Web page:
Researchers at the University of Maryland Medical Center are developing a stem cell treatment that can be utilized to treat hypoplastic left heart syndrome (HLHS) in children. By taking a new approach to make the right side of the heart stronger instead of replacing the damaged left side, researchers hope to engender a more permanent fix. The procedure would represent a significant advancement over current HLHS treatments; which include heart transplants and reconstructive procedures that only provide temporary relief.
Doctors Mark Foglietti and Michael Kellis of the Ohio Stem Cell Treatment Center are developing a treatment utilizing autologous [the patient’s own] stem cells to treat Chronic Traumatic Encephalopathy (CTE). CTE is a degenerative disease that effects people who have been subjected to repeated blows to the head – such as NFL players – especially those whom experienced multiple concussions.
Researchers from the University of Pittsburg School of Medicine are utilizing mesenchymal stem cells [MSCs] to develop a treatment for Idiopathic Pulmonary Fibrosis (IPF). MSCs possess valuable properties that make them particularly suitable for potential treatments – chief amongst them are; their plasticity [ability to differentiate into a particular tissue type], their anti-inflammatory capabilities and, their immunomodulatory properties. Currently, there are five Phase 1 clinical trials registered utilizing MSCs to treat IPF.
A published report in Surgical Technology International cites the benefits of using autologous [the patient’s own] mesenchymal stem cells [MSCs] to effectively treat degenerative disc disease (DDD). The study also found that the use of stem cells to augment spinal fusion surgery demonstrated an efficacy that met the gold standard for iliac crest bone graft in posterolateral fusion models.
Author Kali Sakai, reports on banking stem cells from teeth in Parent Map. The daughter of a dentist, Sakai learned about teeth, however she was unaware of the stem cells inside teeth. As Sakai states, “It blew my mind to think that my child’s baby tooth could hold the key to a life-saving treatment in her adulthood”.
Huntington's disease is a fatal neurodegenerative disease affecting the neuronal striatum and thus motor and behavioral control. Brain-derived neurotrophic factor (BDNF) is an exciting avenue of research for Huntington’s because it has been shown to prevent neuronal death and stimulate the growth of brain cells. Additionally, Huntington’s post mortem brains indicate low concentrations of BDNF. For the first time, scientists have engineered mesenchymal stem cells(MSCs) as delivery agents for BDNF.
The UC Davis team isolated MSCs and engineered them to secrete elevated amounts of BDNF. The stem cells were then injected into immunosuppressed animal models, who were monitored for behavioral differences. The group treated with MSCs demonstrated less degeneration in the striatum, increased neuron growth activity, and an extended lifespan of 15 percent.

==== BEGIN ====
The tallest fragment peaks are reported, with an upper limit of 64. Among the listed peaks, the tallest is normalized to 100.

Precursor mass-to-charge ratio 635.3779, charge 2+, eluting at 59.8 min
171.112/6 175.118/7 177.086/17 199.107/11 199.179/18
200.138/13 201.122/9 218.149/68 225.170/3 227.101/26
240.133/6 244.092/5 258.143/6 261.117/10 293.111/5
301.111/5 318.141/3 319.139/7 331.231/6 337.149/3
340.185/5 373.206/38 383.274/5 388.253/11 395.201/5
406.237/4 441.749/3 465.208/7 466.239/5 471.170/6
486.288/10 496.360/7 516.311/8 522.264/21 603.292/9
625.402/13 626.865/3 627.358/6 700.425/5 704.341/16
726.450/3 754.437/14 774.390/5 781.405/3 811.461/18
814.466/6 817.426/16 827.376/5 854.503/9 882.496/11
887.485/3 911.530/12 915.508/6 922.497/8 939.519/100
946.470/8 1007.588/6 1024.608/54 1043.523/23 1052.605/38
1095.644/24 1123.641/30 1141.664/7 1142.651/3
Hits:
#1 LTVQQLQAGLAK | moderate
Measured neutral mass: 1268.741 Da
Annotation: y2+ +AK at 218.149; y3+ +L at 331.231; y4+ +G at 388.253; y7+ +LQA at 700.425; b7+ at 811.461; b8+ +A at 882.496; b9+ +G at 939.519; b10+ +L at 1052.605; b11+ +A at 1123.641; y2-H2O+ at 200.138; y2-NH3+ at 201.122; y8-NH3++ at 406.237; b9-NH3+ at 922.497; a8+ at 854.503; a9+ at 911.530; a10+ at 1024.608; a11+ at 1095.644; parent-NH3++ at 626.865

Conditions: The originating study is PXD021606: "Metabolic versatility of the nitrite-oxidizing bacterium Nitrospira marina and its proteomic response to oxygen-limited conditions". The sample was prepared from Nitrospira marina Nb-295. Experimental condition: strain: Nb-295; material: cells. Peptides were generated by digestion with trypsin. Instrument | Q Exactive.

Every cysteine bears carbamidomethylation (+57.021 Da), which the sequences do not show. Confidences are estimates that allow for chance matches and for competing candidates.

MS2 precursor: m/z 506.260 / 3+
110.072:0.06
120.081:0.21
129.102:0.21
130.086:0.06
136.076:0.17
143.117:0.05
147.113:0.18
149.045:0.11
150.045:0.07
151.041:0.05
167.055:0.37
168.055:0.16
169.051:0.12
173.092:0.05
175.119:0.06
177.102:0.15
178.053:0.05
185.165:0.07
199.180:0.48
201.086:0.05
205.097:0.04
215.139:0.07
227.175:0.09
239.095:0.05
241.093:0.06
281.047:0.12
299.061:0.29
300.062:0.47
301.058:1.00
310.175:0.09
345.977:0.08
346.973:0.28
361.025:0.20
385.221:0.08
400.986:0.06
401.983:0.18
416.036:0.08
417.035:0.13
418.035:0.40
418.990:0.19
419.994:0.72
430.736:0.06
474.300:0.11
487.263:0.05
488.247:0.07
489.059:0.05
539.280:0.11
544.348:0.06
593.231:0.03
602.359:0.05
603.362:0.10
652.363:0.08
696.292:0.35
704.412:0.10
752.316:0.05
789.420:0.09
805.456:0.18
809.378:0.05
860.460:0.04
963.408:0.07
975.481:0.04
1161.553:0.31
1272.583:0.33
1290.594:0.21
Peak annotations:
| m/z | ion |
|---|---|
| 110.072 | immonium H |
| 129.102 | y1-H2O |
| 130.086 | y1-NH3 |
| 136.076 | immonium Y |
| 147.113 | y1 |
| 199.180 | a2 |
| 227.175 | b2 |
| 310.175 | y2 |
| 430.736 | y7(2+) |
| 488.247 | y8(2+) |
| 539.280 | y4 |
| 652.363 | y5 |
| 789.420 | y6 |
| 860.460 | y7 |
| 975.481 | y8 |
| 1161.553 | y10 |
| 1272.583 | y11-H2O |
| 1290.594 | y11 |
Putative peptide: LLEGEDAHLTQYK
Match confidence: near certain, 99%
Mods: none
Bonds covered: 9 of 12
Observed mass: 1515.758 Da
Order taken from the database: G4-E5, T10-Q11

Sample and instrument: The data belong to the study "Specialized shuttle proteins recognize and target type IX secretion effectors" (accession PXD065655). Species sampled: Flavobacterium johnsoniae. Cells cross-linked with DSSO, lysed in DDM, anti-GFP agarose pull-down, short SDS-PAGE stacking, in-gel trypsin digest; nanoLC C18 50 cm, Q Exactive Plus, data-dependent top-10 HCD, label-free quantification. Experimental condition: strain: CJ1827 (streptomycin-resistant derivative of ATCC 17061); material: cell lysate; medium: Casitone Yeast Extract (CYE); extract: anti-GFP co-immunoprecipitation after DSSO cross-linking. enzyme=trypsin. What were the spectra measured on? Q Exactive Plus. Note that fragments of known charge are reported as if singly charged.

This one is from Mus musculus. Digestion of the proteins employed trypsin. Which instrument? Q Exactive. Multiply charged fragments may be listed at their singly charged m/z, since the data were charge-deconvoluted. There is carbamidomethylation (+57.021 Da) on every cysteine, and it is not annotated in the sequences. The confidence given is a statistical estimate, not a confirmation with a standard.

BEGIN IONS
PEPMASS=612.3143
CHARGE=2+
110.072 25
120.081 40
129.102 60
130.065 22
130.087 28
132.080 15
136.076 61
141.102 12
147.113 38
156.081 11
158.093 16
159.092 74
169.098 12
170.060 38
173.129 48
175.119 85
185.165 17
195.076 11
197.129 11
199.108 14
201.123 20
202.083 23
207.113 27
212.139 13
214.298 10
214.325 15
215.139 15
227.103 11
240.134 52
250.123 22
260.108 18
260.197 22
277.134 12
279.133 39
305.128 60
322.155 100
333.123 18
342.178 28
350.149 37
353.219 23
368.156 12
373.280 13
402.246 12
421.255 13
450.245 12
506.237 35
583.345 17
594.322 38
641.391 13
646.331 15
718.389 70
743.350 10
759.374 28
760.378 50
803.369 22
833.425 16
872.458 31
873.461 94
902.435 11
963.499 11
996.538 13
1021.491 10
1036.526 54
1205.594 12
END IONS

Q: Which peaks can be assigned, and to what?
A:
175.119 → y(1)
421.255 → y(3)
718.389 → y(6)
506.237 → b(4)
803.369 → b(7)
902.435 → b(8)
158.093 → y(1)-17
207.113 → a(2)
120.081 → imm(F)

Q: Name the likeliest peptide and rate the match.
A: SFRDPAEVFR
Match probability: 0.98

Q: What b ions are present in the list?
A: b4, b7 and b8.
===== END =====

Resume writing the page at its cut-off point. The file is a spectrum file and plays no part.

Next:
Mesenchymal stem cell therapy has demonstrated yet another application in repairing tissue damage. Mesenchymal stem cells (MSCs) greatly improved urinary continence and erectile function after radical prostatectomy (RP) in animal studies. These conditions are common side effects of surgical treatment for human prostate cancer.
Physicians at the University of Illinois Hospital & Health Sciences System have developed a novel stem cell transplantation technique aimed at curing adults with sickle-cell anemia. Donor cells from a tissue-matched donor are transfused into the patient, producing healthy new blood cells and eliminating symptoms.
For over 10 million Americans, osteoporosis presents a chronic, degenerative, and complex problem, with few current therapeutic options to promote bone growth. A team of researchers from Loma Linda University and the Jerry L. Pettis Memorial VA Medical Center in California have reversed the bone-degrading disease of osteoporosis in an animal model using hematopoietic stem cells [HSCs]. The research offers yet another development in our current understanding and capability for practical application in the stem cell field. Now, after having identified specific growth factors related to bone growth and proliferation, stem cell therapy is thought to holds great promise in reversing bone weakness and ultimately, morbidity and mortality.
Researchers led by Dr. Su-Chun Zhang at the University of Wisconsin-Madison Waisman Center are utilizing stem cells in a pre-clinical trial to determine the role of human astrocytes in neurodegenerative diseases such as ALS, Huntington’s disease, and Rhett Syndrome. The team found that, upon integration into the central nervous system, stem cell-derived astrocytes from patients with ALS replace the astrocytes of the host while disrupting motor function, as though the host also had ALS.